Vanderbilt LifeFlight visits Rotary

Posted By Josh Nelson

Our club was fortunate to hear from Kevin Noonan last Thursday, who is the Director of Vanderbilt LifeFlight.

“We’re often referred to as the flying billboard for Vanderbilt,” he said. “Most of the time when we say, ‘What is LifeFlight?’ what people think about are the helicopters…which is who we are and what we do, but we’re a lot more than that – we’re not just an air transport service; we also provide ground services and a lot of the communication (when someone is severely injured).”

Noonan said they have experienced phenomenal growth during their existence.

“We started on July 5 of 1984…and over the last 35 years, we’ve transported about 45,000 missions,” he said. “Back when we started 35 years ago, we had a single aircraft, and we based it at Vanderbilt. We now have eight helicopter bases and many other divisions within LifeFlight.”

Those bases are located in Lebanon, Tullahoma, Clarksville, Mt. Pleasant, Murfreesboro, Paris, Cookeville, and Humboldt.

“We cover – pretty much – the etire state,” Noonan said. “We also cover portions of Kentucky and Northern Alabama. That’s just with our helicopters.”

They fly three different kinds of choppers. One works like one would imagine, like an ambulance in flight with the patient treated in the back, but there is also one where the patient is treated right next to the pilot.

“One of the common misperceptions people have is that we always fly our people to Vanderbilt,” Noonan said. “That’s just not the case; we’ll fly our patients to wherever is appropriate – when we look at our stats from Humbloldt, less than 50 percent come back to Nashville; we’re transporting them to Memphis or to the hospital there in Jackson.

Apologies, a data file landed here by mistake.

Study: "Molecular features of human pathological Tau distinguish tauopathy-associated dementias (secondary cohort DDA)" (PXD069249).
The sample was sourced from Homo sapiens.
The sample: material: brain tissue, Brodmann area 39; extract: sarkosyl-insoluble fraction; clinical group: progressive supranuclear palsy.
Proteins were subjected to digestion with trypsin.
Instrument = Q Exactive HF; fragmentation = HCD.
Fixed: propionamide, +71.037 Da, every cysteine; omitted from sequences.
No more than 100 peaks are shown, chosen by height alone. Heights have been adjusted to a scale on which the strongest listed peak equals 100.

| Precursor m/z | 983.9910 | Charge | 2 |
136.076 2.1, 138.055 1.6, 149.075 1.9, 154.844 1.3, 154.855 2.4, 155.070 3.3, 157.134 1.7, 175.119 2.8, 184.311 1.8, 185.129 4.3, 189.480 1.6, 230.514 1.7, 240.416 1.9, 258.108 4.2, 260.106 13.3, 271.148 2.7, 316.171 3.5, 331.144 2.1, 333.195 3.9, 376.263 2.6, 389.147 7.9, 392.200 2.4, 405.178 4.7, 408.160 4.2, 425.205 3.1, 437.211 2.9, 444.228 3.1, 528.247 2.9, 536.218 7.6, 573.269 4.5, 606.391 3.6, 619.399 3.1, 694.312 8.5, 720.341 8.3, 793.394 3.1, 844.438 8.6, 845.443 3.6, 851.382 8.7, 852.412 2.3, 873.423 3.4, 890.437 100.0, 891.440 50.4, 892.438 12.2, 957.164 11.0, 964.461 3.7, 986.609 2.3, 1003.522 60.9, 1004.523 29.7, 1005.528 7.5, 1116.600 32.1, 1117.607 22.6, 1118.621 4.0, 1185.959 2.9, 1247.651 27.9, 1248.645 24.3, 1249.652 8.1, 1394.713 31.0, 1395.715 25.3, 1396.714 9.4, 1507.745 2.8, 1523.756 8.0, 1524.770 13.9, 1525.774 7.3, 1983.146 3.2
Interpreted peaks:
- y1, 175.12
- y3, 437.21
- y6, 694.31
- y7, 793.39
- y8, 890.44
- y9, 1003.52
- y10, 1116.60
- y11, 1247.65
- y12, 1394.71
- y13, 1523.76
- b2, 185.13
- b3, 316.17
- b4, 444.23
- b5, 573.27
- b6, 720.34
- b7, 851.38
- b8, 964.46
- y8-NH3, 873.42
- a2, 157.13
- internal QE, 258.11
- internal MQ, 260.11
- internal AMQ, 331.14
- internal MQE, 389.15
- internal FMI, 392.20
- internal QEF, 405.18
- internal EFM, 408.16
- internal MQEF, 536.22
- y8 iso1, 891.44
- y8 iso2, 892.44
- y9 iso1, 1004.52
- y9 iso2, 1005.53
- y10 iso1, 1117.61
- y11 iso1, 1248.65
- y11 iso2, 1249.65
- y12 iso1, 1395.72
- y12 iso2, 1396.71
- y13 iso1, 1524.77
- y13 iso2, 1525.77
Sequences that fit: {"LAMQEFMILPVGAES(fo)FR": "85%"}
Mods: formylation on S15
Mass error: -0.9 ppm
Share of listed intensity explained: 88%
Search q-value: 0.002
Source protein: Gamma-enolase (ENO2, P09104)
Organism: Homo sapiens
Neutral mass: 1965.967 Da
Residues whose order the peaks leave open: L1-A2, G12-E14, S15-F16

No matter where the patient is headed, they are given the best care in a tiny space.

“Think of us doing critical care in essentially the size of a bathtub,” Noonan said. “We’re much like an ICU (intensive care unit); we can put you to sleep, we can put down a breathing tube, we can make an incision in your neck and ventilate you through there if we have to. If you have a collapsed lung, we can put in a tube to inflate your lungs…we have a lot of capabilities – most of the equipment you would find in the ICU, we have most of that equipment in the back of the aircraft.”

As for Gallatin, specifically, Noonan said, “We can be here in about 14 minutes and we have about a 15-minute flight back to Vanderbilt, which is not very long at all.”

Noonan then told the club about calls to Sumner County.

“About 74 percent of the calls out of Sumner County are intra-facility, meaning they come out of a hospital,” he said. “The other 26 percent are scene flights.”

Noonan said of the scene flights in 2018 to Sumner County, 37 percent were trauma, 11 percent were cardiac or heart attacks…and 37 percent was strokes and neuroligical illnesses.

Noonan said they will continue to add to their services to the Middle Tennesse region.

“In the coming months, we’re going to start a critical care ground service,” he said. “When our aircraft can’t fly(due to weather), we will still be able to come with ambulance and provide essentially the same level of care does except it will be by ground.”

This is just a portion of what Mr. Noonan said to the club; to hear his full presentation, click on the link below.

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